The son of Joseph and Chloe Grosvener Hall, he was an 1820 graduate of Brown University. Hall went on to Andover Theological Seminary and became a minister, arriving in the Territory of Wisconsin in 1838 as a Presbyterian minister. His early flock in Lake Geneva met in private homes before becoming the First Congregational Church here.

Their first house of worship was a humble 26 feet by 36 feet, and constructed of oak in the summer of 1841. The price tag? $500. Taking its place was a much larger and grander structure that still stands today at 715 Wisconsin Street.

Rev. Hall married Harriet L. Wells of Racine, and the couple had two children. She preceded her husband in death and is buried with him. Rev. Hall died April 9, 1868, in Racine.


Rev. McNamara was born in Ireland and became the first rector of the Church of the Holy Communion, Lake Geneva’s Episcopal Church. A staunch opponent of slavery, he fought the abolitionist cause as an editor and writer for the Anti-Slaver Churchman.

As an Episcopal missionary in Kansas, he was known for fiery sermons against the bondage of human beings and even lambasted pro-slavery parishioners in print.

His memoir of those times, Three Years on the Kansas Border, was published in 1856, five years before the first shots of the Civil War were fired. His memoir chronicles his work as a frontier missionary against the backdrop of the debate over the expansion of slavery. Ultimately, Rev. McNamara was asked to resign from his post, but he never resigned his position that slavery was morally wrong.

He died October 24, 1885, in Nebraska, and his remains were returned to Lake Geneva.

A death notice from the October 29, 1885 McCook Weekly Tribune reads simply: “Rev. John McNamara, D.D., died North Platte, Sunday afternoon, at 5:30. The intelligence will be received with the deepest regret. The cause of his death was paralysis.”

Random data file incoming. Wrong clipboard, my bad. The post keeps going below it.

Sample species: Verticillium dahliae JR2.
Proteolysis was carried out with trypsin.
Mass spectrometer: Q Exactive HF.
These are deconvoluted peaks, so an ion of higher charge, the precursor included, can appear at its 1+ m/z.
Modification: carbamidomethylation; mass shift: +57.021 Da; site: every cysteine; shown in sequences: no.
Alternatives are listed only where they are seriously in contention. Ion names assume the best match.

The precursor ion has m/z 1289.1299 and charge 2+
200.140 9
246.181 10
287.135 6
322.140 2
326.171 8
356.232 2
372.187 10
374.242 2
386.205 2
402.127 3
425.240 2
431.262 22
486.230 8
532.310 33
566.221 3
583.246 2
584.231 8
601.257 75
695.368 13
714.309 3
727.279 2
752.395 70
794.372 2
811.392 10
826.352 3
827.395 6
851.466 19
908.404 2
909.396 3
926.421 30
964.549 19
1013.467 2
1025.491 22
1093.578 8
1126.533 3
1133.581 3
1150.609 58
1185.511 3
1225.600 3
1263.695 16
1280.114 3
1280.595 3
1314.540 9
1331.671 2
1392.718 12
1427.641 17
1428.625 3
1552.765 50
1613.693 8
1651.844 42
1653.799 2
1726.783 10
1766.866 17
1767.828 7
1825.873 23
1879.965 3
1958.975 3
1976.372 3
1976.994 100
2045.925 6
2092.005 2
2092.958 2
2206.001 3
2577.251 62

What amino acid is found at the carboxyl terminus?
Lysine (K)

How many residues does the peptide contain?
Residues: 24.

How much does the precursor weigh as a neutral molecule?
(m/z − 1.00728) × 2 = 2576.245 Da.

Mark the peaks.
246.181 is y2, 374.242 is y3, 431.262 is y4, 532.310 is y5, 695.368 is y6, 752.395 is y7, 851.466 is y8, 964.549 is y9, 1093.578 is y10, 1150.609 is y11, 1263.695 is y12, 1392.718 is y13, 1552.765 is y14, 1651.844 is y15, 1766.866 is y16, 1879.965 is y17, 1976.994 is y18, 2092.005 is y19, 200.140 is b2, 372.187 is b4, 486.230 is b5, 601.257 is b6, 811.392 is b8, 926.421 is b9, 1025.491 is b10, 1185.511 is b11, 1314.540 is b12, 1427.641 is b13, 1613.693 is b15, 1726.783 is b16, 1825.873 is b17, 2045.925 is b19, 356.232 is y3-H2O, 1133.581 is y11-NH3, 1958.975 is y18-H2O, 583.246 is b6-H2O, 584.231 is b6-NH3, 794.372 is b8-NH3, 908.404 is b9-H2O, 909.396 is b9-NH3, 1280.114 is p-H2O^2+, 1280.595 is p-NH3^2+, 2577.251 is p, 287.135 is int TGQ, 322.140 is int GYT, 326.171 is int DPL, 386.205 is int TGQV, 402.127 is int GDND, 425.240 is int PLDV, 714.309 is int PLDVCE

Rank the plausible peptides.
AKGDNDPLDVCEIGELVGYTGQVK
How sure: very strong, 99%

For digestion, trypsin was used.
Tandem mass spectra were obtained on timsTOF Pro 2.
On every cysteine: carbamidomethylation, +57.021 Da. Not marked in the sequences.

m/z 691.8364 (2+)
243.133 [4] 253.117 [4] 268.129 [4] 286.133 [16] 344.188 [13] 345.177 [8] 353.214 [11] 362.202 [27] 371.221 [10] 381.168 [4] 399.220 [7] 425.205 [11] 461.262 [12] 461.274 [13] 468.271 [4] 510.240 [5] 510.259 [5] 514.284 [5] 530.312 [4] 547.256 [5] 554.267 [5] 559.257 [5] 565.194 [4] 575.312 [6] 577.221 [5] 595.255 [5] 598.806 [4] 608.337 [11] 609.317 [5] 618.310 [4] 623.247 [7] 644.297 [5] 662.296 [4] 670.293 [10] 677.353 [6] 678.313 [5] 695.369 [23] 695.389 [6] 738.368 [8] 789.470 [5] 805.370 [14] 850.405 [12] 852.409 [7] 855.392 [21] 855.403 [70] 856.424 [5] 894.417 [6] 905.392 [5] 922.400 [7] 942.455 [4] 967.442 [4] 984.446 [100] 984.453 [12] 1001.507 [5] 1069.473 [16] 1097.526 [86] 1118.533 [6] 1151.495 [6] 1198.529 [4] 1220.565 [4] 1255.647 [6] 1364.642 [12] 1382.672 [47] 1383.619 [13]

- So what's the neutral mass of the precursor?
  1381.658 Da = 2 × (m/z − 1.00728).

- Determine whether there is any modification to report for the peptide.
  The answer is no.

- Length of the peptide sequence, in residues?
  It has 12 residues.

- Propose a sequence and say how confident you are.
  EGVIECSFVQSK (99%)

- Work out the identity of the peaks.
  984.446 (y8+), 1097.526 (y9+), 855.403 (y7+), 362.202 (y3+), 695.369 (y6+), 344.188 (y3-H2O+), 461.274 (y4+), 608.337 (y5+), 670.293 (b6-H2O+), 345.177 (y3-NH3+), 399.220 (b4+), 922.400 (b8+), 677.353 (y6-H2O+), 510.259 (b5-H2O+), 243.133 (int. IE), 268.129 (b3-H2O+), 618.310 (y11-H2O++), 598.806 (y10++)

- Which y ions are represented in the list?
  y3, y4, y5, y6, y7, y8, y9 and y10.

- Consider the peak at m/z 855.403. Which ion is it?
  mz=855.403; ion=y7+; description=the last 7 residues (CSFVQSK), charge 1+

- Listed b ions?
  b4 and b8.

According to genealogical websites, his wife, Sara E. Gould, is said to have died in 1911 in San Antonio, Texas. Her remains are not here, but those of three of their children, Louisa, Mary, and Archie, are listed in the McNamara plot.


Two carpenters given enormous credit for the literal building of Lake Geneva during the 19th century are O.T. LaSalle and H.B. Conant. Both are buried here in separate plots, and both have streets named for their contributions.

LaSalle’s plot is one of the few along Dodge Street to have survived. LaSalle was born January 27, 1827. When the early parishioners of Rev. Hall’s First Congregational Church outgrew their humble $500 structure, LaSalle was one of the lead carpenters of their next build, which was finished at a cost of $2,500.

He died March 25, 1892, and the obituary in the local newspaper titled his death “A Sad Accident.” LaSalle died while trying to dismantle scaffolding and accidentally sawed off its last support.

He not only built many of the early homes and businesses with his own two hands, his obituary indicates that he also operated what was called the LaSalle Boarding House on the lakefront. A wife, who isn’t named, is listed in his obituary, and the couple was said to have five children.

Though he built the Congregational Church, his funeral service was held at the Good Templars Lodge. A fraternal organization with roots in Sweden, The Good Templars advocated total abstinence from alcohol. LaSalle is the only member of his family buried here.